I went by the old Lemonade Stand art studio on my lunch break and posed the Vespa for some pictures.
It was goofy sticking my old Vespa into the painted Bahama Village street scene but I enjoyed playing around for a bit with my new-to-me iPhone camera. A young kid with a delivery moped pulled in alongside and started asking me about the Vespa, joking about me selling it to him. Hell no I said it's taken me too long to get it sorted out. At which point the damned thing refused to start...so I pulled the plug and found it oily after riding around town at low rpm so I cleaned it and adjusted the air/fuel mixture screw. Which skills and the sight of a tool kit must have persuaded the modern youth that I was half a mechanic because he asked me to look at an oil leak on his scooter.
Like the t-shirt says, I'm no gynecologist but I'll take a look...I poked around and diagnosed a split oil tank and told him not to overfill it but make sure he has oil in the tank or he'll seize. And take it to Andy's for a proper diagnosis. It's weird how people trust strangers with no visible qualifications.
It was, after that encounter a silent and empty village, so I stopped in the middle of the road for a picture. Why I appreciate Key West: old architecture, dim street lights, and at this hour no one ( else) to bother me.
Beauty is in the eye of the beholder, an over quoted thought but when I stopped for some pre-work caffeine and some people watching from the deli bench on Whitehead Street I noticed this green thing was believed to be an object of beauty:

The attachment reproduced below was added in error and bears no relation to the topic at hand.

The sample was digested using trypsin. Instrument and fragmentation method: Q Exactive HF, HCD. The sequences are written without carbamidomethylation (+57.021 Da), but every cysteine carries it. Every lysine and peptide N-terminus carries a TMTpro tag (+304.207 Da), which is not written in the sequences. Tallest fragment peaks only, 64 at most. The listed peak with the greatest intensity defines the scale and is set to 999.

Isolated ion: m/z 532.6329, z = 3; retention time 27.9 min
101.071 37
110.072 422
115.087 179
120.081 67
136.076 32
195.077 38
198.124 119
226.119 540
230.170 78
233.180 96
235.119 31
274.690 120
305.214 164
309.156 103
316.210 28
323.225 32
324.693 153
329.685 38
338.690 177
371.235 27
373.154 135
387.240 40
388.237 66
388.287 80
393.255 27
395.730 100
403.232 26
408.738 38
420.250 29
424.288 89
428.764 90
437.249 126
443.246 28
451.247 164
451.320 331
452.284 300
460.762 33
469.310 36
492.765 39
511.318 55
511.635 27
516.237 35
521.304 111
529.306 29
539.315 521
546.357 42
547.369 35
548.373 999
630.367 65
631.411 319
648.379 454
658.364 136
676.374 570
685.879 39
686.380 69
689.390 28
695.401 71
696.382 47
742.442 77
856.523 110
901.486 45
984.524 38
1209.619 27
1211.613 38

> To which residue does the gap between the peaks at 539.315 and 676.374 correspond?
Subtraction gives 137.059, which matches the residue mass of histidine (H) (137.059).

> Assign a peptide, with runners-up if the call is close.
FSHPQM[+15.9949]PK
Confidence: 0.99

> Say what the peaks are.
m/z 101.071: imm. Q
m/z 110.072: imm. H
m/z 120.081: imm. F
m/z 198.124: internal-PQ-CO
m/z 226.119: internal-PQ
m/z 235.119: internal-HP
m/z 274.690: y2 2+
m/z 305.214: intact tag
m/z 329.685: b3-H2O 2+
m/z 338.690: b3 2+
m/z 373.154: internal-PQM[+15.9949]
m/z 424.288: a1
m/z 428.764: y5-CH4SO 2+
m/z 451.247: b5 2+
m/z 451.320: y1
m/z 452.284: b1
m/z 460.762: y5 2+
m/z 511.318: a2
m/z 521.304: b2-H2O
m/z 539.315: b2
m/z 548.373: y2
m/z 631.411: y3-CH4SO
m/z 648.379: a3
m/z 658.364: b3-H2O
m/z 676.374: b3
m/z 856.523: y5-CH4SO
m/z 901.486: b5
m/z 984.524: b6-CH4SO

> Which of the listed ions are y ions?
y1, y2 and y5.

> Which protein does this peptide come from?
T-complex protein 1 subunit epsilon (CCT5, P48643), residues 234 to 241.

The "island chopper" seat, the extended forks, all bright green and the ironic tag, appealed to passrsby. In my head the tag referred more to the style, as factory stock Harleys are actually quite sturdy useful tourers as long as you don't want to lean over too far. But this expensive exercise in styling seems like a waste of a good bike to me.
I was in a minority opinion though. Can you imagine the expense, beyond the basic $20,000 bike? And all its good for is going to the Green Parrot?
Well, anyway, there it is.
And then I had another human interaction over my antique Vespa. Parking was crowded and I gave up my spot to a waiting Yamaha Vino 50 whose rider it turns out lives not far from me up the Keys. He was surprised I commuted from Cudjoe on my antique. I told him owning an old scooter is like being a secret society member, a whole world of parts suppliers mechanics and owners out of public view but connected by the Internet and a weird need to own Old where New will do. I could see the wheels in his mind turning.
Driving up the turnpike I had a "Zen and the Art of Motorcycle Maintenance" moment. He was older wearing a helmet and shorts in suitably casual style, his passenger was younger and the bike was an 80s Honda with a rectangular headlight.
You don't often see old Universal Japanese Motorcycles cruising the Turnpike at 70 miles per hour and I wondered what they were doing.
There has to be a motorcycle sub culture in Miami that isn't old farts on Harleys or young kids on sport bikes. Perhaps this is evidence of something else?
What do I know. It was my turn to be a zombie in a car. Sigh.